This long-term songbird migration project began on Creamer’s Field Migratory Waterfowl Refuge in the fall of 1992. It is the longest running passerine research project in the state of Alaska. Banding occurs during spring and fall migration where approximately 4,500 birds are captured and banded each year. Age and sex of each bird is recorded along with physical data (fat, mass, breeding condition). This information provides a window into changes in bird populations in Interior Alaska, including timing of migration, breeding, and overall productivity.
Volunteers are essential to the project, and they assist with all aspects of the scientific process. Our Science Advisory Committee consists of volunteer scientists who assist with the development and monitoring of long-term projects and goals. Community volunteers, including youth, are active participants in field work including retrieving birds from mist nets, recording and proofing data, managing equipment, educating visitors, and training new volunteers.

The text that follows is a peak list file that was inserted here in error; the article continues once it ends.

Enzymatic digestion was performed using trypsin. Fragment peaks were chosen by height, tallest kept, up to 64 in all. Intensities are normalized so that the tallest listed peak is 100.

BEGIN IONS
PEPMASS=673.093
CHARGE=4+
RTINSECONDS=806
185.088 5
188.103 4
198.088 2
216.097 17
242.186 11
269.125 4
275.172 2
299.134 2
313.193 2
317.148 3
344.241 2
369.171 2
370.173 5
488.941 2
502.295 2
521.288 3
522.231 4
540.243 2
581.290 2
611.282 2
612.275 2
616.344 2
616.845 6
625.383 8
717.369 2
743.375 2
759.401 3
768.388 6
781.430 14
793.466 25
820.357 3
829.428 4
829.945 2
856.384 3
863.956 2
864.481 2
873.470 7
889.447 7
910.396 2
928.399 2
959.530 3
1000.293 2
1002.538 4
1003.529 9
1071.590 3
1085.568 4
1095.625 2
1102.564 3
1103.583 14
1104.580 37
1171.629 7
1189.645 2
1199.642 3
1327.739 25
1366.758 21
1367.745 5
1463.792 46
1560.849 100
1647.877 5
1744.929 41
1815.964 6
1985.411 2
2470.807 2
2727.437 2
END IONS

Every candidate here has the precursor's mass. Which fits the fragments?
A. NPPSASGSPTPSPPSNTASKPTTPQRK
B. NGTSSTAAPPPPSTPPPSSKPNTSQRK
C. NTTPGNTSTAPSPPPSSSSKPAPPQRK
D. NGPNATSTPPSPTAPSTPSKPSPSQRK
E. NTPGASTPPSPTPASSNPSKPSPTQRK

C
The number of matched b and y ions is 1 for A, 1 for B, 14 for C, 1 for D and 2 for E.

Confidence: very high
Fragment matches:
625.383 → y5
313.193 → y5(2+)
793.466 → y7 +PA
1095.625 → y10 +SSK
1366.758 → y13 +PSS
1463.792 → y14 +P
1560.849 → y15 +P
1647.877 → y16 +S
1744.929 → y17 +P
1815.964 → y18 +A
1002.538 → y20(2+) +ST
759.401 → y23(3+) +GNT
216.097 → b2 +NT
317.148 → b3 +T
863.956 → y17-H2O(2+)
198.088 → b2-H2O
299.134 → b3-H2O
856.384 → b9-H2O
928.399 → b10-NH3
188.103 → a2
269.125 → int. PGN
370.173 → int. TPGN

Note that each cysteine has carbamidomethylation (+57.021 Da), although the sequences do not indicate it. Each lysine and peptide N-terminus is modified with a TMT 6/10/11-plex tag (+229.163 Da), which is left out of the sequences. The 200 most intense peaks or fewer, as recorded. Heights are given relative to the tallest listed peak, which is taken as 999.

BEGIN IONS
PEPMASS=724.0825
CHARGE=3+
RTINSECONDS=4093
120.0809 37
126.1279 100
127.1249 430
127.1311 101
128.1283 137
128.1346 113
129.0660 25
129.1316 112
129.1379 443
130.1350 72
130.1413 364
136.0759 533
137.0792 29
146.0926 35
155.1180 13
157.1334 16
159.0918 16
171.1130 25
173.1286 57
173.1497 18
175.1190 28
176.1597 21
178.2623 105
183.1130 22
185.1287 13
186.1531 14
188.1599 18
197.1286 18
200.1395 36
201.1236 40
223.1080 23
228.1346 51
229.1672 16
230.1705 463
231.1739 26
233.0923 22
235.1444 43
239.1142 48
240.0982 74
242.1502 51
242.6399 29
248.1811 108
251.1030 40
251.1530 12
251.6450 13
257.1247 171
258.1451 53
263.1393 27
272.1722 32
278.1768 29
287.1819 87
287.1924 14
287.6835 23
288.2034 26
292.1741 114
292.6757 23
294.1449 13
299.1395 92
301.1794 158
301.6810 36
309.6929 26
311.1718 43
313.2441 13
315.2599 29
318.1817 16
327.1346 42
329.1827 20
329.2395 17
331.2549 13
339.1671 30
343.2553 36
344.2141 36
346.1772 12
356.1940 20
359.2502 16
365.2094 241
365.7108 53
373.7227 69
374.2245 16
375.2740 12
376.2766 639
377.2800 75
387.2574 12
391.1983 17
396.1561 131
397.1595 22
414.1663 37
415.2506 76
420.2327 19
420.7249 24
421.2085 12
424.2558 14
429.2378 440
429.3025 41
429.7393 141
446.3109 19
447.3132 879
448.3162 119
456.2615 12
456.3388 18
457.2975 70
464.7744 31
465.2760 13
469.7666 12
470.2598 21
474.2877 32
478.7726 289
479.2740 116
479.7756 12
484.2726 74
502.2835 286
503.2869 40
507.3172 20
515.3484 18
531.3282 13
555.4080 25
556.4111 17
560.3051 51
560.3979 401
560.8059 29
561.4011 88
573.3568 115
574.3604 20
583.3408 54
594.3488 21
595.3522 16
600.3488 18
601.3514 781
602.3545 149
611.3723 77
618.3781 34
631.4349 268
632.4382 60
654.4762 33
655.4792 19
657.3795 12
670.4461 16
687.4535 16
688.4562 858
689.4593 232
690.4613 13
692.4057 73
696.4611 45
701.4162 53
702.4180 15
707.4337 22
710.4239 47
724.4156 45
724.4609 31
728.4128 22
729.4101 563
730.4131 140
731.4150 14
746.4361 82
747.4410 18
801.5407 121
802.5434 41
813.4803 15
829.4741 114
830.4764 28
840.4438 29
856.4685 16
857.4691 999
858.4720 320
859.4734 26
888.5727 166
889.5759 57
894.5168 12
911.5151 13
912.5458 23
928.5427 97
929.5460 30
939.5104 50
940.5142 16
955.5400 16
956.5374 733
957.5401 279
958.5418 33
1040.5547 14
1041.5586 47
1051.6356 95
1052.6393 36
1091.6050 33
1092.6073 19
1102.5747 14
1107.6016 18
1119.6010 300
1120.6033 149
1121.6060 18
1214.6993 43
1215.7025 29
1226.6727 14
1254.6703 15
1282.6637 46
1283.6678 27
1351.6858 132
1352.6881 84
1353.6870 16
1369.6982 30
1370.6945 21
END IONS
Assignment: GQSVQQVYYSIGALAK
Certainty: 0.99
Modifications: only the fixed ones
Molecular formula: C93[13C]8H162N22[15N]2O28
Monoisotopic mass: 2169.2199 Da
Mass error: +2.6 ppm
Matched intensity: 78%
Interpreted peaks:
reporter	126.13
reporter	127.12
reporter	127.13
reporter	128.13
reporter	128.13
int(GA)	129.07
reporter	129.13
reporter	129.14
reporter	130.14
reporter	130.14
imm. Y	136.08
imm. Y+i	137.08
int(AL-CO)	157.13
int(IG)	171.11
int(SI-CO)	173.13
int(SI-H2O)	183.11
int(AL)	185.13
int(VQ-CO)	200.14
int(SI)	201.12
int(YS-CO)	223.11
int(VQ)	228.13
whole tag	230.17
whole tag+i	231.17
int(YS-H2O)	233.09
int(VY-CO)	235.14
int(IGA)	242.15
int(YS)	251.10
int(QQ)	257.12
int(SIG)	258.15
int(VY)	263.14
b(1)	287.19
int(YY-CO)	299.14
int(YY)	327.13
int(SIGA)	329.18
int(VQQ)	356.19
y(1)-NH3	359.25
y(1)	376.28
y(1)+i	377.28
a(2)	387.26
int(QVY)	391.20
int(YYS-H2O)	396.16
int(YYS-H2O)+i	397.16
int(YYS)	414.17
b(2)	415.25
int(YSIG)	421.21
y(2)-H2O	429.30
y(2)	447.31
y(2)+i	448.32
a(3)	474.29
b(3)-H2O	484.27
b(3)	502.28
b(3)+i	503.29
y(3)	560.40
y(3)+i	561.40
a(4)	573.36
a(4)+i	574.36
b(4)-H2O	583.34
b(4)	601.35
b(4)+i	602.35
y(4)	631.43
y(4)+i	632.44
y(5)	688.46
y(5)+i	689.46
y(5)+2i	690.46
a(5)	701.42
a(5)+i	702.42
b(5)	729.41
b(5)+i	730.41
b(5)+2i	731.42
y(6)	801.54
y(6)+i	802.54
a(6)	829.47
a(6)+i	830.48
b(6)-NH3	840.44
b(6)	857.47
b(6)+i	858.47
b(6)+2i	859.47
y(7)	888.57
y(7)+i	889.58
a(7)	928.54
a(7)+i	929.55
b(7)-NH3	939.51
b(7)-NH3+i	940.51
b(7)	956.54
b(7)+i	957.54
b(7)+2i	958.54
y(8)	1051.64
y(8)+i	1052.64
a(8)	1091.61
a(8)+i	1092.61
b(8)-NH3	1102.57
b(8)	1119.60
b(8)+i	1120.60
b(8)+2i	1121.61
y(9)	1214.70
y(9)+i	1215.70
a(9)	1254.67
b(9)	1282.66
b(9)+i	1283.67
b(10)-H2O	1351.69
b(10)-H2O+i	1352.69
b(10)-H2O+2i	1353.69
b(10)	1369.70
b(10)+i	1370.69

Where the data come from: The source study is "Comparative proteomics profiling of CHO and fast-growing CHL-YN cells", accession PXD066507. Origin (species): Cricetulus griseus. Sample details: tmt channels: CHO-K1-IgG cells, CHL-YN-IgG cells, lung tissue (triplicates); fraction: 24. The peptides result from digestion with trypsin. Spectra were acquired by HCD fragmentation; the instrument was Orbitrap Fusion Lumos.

Up to 3,500 people visit the station each year including about 80 school groups. Students learn about our scientific methods and process, the ecology of passerines, migration, and conservation concerns.
Independent visitors are always welcome to drop in for a visit. Groups are asked to call and schedule ahead of time. Banding is weather dependent and the schedule is subject to change. It’s always a good bet to call ahead: (907) 888-2121.